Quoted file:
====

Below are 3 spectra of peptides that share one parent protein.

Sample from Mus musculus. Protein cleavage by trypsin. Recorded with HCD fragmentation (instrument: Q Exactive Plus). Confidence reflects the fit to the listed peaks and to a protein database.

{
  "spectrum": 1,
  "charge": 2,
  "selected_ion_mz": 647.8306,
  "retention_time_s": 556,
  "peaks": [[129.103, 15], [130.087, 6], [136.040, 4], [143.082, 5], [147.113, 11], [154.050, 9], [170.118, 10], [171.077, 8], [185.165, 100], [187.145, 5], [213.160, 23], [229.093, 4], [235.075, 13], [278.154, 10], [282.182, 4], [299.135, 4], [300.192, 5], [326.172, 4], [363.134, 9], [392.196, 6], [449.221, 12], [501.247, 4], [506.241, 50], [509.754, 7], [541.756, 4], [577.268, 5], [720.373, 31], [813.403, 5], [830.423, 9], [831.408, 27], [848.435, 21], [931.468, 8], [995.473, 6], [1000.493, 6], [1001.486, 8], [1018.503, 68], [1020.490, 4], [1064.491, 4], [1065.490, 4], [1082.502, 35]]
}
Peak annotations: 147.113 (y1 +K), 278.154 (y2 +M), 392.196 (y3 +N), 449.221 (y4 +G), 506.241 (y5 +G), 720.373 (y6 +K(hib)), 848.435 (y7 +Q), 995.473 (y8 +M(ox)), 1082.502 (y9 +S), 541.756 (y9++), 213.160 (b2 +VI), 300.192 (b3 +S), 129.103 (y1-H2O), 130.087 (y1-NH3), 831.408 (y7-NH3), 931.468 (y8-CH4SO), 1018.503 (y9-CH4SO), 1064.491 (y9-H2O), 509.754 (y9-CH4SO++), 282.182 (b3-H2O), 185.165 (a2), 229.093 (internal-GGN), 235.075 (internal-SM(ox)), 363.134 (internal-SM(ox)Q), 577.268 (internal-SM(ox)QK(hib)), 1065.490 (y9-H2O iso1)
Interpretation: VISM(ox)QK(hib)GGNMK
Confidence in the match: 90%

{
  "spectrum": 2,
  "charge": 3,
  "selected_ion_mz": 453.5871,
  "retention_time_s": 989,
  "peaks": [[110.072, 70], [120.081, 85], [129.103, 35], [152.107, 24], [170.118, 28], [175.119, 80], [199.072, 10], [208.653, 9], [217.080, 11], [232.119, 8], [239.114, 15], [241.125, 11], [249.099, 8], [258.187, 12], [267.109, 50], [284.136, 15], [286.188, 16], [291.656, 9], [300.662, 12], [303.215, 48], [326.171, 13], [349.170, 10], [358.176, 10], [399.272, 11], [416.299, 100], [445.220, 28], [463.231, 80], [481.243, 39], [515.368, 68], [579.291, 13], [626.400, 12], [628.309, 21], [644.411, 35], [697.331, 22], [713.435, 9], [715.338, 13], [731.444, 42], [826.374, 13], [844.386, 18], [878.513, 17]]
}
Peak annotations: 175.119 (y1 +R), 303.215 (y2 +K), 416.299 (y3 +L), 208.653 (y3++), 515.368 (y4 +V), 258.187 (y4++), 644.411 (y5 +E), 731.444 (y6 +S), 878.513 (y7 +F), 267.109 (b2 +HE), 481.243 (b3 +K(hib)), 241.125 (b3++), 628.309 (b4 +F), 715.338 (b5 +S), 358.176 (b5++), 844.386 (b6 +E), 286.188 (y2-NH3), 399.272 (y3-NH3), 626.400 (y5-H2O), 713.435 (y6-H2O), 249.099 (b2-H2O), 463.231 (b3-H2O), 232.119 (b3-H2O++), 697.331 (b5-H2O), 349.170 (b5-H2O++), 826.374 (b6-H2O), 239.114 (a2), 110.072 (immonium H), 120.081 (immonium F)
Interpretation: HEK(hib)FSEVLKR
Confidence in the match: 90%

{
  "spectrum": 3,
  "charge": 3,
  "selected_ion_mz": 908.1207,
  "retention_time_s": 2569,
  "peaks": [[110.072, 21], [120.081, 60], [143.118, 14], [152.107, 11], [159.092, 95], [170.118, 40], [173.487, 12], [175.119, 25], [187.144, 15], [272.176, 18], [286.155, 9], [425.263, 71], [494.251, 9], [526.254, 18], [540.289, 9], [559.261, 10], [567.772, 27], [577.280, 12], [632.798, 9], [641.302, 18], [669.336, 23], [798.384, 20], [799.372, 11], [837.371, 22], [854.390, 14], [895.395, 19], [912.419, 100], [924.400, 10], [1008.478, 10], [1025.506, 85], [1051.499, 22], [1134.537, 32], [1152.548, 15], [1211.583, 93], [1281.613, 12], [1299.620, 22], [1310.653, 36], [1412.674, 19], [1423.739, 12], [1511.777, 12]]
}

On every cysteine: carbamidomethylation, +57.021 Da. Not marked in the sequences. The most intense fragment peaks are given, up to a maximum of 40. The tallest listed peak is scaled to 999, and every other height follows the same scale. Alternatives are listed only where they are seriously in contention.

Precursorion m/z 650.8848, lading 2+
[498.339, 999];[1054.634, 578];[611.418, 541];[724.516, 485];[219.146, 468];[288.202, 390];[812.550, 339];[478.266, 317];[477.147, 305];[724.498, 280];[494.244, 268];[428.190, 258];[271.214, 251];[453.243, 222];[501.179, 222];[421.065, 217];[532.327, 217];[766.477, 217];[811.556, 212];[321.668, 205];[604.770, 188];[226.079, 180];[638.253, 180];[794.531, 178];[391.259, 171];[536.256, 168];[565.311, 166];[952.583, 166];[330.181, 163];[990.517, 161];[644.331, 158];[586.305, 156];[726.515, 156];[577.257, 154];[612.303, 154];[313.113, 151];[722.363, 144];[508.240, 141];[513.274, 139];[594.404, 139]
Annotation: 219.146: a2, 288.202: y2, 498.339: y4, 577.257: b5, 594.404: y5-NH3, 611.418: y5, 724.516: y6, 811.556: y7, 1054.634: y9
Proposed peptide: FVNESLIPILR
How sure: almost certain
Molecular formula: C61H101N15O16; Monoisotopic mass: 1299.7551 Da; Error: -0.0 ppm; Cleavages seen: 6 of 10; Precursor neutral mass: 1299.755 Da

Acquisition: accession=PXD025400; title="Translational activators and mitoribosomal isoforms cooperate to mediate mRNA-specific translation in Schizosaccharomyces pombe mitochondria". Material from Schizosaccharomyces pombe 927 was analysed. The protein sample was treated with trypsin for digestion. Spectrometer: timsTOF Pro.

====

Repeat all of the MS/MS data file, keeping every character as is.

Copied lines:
Below are 3 spectra of peptides that share one parent protein.

Sample from Mus musculus. Protein cleavage by trypsin. Recorded with HCD fragmentation (instrument: Q Exactive Plus). Confidence reflects the fit to the listed peaks and to a protein database.

{
  "spectrum": 1,
  "charge": 2,
  "selected_ion_mz": 647.8306,
  "retention_time_s": 556,
  "peaks": [[129.103, 15], [130.087, 6], [136.040, 4], [143.082, 5], [147.113, 11], [154.050, 9], [170.118, 10], [171.077, 8], [185.165, 100], [187.145, 5], [213.160, 23], [229.093, 4], [235.075, 13], [278.154, 10], [282.182, 4], [299.135, 4], [300.192, 5], [326.172, 4], [363.134, 9], [392.196, 6], [449.221, 12], [501.247, 4], [506.241, 50], [509.754, 7], [541.756, 4], [577.268, 5], [720.373, 31], [813.403, 5], [830.423, 9], [831.408, 27], [848.435, 21], [931.468, 8], [995.473, 6], [1000.493, 6], [1001.486, 8], [1018.503, 68], [1020.490, 4], [1064.491, 4], [1065.490, 4], [1082.502, 35]]
}
Peak annotations: 147.113 (y1 +K), 278.154 (y2 +M), 392.196 (y3 +N), 449.221 (y4 +G), 506.241 (y5 +G), 720.373 (y6 +K(hib)), 848.435 (y7 +Q), 995.473 (y8 +M(ox)), 1082.502 (y9 +S), 541.756 (y9++), 213.160 (b2 +VI), 300.192 (b3 +S), 129.103 (y1-H2O), 130.087 (y1-NH3), 831.408 (y7-NH3), 931.468 (y8-CH4SO), 1018.503 (y9-CH4SO), 1064.491 (y9-H2O), 509.754 (y9-CH4SO++), 282.182 (b3-H2O), 185.165 (a2), 229.093 (internal-GGN), 235.075 (internal-SM(ox)), 363.134 (internal-SM(ox)Q), 577.268 (internal-SM(ox)QK(hib)), 1065.490 (y9-H2O iso1)
Interpretation: VISM(ox)QK(hib)GGNMK
Confidence in the match: 90%

{
  "spectrum": 2,
  "charge": 3,
  "selected_ion_mz": 453.5871,
  "retention_time_s": 989,
  "peaks": [[110.072, 70], [120.081, 85], [129.103, 35], [152.107, 24], [170.118, 28], [175.119, 80], [199.072, 10], [208.653, 9], [217.080, 11], [232.119, 8], [239.114, 15], [241.125, 11], [249.099, 8], [258.187, 12], [267.109, 50], [284.136, 15], [286.188, 16], [291.656, 9], [300.662, 12], [303.215, 48], [326.171, 13], [349.170, 10], [358.176, 10], [399.272, 11], [416.299, 100], [445.220, 28], [463.231, 80], [481.243, 39], [515.368, 68], [579.291, 13], [626.400, 12], [628.309, 21], [644.411, 35], [697.331, 22], [713.435, 9], [715.338, 13], [731.444, 42], [826.374, 13], [844.386, 18], [878.513, 17]]
}
Peak annotations: 175.119 (y1 +R), 303.215 (y2 +K), 416.299 (y3 +L), 208.653 (y3++), 515.368 (y4 +V), 258.187 (y4++), 644.411 (y5 +E), 731.444 (y6 +S), 878.513 (y7 +F), 267.109 (b2 +HE), 481.243 (b3 +K(hib)), 241.125 (b3++), 628.309 (b4 +F), 715.338 (b5 +S), 358.176 (b5++), 844.386 (b6 +E), 286.188 (y2-NH3), 399.272 (y3-NH3), 626.400 (y5-H2O), 713.435 (y6-H2O), 249.099 (b2-H2O), 463.231 (b3-H2O), 232.119 (b3-H2O++), 697.331 (b5-H2O), 349.170 (b5-H2O++), 826.374 (b6-H2O), 239.114 (a2), 110.072 (immonium H), 120.081 (immonium F)
Interpretation: HEK(hib)FSEVLKR
Confidence in the match: 90%

{
  "spectrum": 3,
  "charge": 3,
  "selected_ion_mz": 908.1207,
  "retention_time_s": 2569,
  "peaks": [[110.072, 21], [120.081, 60], [143.118, 14], [152.107, 11], [159.092, 95], [170.118, 40], [173.487, 12], [175.119, 25], [187.144, 15], [272.176, 18], [286.155, 9], [425.263, 71], [494.251, 9], [526.254, 18], [540.289, 9], [559.261, 10], [567.772, 27], [577.280, 12], [632.798, 9], [641.302, 18], [669.336, 23], [798.384, 20], [799.372, 11], [837.371, 22], [854.390, 14], [895.395, 19], [912.419, 100], [924.400, 10], [1008.478, 10], [1025.506, 85], [1051.499, 22], [1134.537, 32], [1152.548, 15], [1211.583, 93], [1281.613, 12], [1299.620, 22], [1310.653, 36], [1412.674, 19], [1423.739, 12], [1511.777, 12]]
}

On every cysteine: carbamidomethylation, +57.021 Da. Not marked in the sequences. The most intense fragment peaks are given, up to a maximum of 40. The tallest listed peak is scaled to 999, and every other height follows the same scale. Alternatives are listed only where they are seriously in contention.

Precursorion m/z 650.8848, lading 2+
[498.339, 999];[1054.634, 578];[611.418, 541];[724.516, 485];[219.146, 468];[288.202, 390];[812.550, 339];[478.266, 317];[477.147, 305];[724.498, 280];[494.244, 268];[428.190, 258];[271.214, 251];[453.243, 222];[501.179, 222];[421.065, 217];[532.327, 217];[766.477, 217];[811.556, 212];[321.668, 205];[604.770, 188];[226.079, 180];[638.253, 180];[794.531, 178];[391.259, 171];[536.256, 168];[565.311, 166];[952.583, 166];[330.181, 163];[990.517, 161];[644.331, 158];[586.305, 156];[726.515, 156];[577.257, 154];[612.303, 154];[313.113, 151];[722.363, 144];[508.240, 141];[513.274, 139];[594.404, 139]
Annotation: 219.146: a2, 288.202: y2, 498.339: y4, 577.257: b5, 594.404: y5-NH3, 611.418: y5, 724.516: y6, 811.556: y7, 1054.634: y9
Proposed peptide: FVNESLIPILR
How sure: almost certain
Molecular formula: C61H101N15O16; Monoisotopic mass: 1299.7551 Da; Error: -0.0 ppm; Cleavages seen: 6 of 10; Precursor neutral mass: 1299.755 Da

Acquisition: accession=PXD025400; title="Translational activators and mitoribosomal isoforms cooperate to mediate mRNA-specific translation in Schizosaccharomyces pombe mitochondria". Material from Schizosaccharomyces pombe 927 was analysed. The protein sample was treated with trypsin for digestion. Spectrometer: timsTOF Pro.